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    By questioning how security is distributed, defined, and framed, Dalby examines historical methods and predicts future management of climate and environmental change. This is a primer on the critical analysis of the climate-security nexus that questions the kind of social order humans are creating through this conceptual framing of C-S nexus.

  • Dietz, T., F. von Lucke, and Z. Wellmann. The Securitization of Climate Change: Actors, Processes, and Consequences. New York: Routledge, 2016.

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    Through a comparative analysis of divergent national policies and treatments of climate change and security, the authors argue that the discursive framing of climate-security varies significantly, and thus provides a matrix for identifying differentialities in securitization of climate change.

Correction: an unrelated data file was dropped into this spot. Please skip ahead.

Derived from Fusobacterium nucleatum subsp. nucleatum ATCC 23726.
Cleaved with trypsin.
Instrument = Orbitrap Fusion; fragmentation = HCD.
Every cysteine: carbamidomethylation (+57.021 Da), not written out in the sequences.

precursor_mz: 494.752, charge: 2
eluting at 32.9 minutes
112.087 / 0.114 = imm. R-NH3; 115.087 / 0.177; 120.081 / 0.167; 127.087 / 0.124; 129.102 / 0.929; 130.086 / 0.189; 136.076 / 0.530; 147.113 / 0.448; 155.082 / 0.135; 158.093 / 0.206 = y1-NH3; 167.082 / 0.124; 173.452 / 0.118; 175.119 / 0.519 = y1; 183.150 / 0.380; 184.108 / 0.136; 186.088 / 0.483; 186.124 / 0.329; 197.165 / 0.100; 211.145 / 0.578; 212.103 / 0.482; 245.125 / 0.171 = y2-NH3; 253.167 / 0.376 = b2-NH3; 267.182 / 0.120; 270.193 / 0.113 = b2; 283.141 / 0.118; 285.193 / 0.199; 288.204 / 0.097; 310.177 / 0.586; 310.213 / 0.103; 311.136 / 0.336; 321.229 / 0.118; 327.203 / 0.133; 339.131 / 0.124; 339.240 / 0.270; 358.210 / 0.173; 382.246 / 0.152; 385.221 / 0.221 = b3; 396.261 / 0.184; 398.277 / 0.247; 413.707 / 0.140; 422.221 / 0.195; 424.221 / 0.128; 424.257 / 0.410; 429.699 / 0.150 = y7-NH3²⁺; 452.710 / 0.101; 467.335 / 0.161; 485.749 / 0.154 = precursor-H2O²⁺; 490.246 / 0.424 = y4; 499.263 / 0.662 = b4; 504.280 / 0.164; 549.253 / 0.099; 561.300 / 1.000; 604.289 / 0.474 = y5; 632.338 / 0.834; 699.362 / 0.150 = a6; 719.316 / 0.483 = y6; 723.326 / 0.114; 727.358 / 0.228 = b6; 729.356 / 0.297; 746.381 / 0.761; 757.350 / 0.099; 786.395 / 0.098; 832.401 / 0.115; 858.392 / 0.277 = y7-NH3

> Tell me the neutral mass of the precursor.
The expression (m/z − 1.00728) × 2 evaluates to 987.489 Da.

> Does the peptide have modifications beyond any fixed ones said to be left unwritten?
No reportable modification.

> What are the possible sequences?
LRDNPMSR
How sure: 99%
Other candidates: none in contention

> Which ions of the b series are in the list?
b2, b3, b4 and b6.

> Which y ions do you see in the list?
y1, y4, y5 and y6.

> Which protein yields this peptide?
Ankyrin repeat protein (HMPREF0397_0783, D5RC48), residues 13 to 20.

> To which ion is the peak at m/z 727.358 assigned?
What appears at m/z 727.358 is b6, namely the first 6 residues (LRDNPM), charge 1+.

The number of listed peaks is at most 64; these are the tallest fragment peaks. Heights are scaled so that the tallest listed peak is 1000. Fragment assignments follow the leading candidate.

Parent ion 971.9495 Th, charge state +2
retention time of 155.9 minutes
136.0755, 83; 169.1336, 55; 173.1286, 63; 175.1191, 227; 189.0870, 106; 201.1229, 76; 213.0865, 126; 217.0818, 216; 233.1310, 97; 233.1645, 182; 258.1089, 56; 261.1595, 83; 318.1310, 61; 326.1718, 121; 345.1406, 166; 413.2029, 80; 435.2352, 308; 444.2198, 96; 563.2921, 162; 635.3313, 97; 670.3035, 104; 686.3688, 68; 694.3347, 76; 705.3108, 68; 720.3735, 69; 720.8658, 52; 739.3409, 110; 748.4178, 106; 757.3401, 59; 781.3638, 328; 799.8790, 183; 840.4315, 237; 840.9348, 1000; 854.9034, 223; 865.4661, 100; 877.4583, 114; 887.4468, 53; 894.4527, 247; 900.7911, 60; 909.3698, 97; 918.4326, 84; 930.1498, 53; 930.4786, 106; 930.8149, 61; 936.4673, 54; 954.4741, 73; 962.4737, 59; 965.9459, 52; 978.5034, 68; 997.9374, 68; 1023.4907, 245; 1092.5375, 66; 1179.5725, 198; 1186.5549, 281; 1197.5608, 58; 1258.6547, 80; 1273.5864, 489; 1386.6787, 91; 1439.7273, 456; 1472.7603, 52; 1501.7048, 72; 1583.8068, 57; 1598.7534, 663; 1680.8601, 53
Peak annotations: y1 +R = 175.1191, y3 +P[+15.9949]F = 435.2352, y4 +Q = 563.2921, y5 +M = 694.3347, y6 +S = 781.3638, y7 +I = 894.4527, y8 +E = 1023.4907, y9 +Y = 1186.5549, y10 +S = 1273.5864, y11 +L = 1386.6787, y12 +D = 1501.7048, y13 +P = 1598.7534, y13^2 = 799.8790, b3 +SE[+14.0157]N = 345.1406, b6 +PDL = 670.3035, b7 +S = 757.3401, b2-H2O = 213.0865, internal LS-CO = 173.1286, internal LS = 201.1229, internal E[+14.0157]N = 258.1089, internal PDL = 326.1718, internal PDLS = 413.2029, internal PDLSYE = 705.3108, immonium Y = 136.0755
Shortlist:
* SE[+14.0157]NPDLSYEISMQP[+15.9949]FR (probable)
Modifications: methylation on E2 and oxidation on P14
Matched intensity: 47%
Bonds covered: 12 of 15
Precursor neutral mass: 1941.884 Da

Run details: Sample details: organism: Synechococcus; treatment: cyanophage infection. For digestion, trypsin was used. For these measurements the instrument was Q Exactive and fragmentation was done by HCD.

• Mearns, R., and A. Norton. Social Dimensions of Climate Change: Equity and Vulnerability in a Warming World. Washington, DC: World Bank, 2010.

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    This volume describes the social dimensions of climate change, providing an overview of proximate causes of conflict.

  • O’Lear, Shannon. Environmental Geopolitics. Lanham, MD: Rowman & Littlefield, 2018.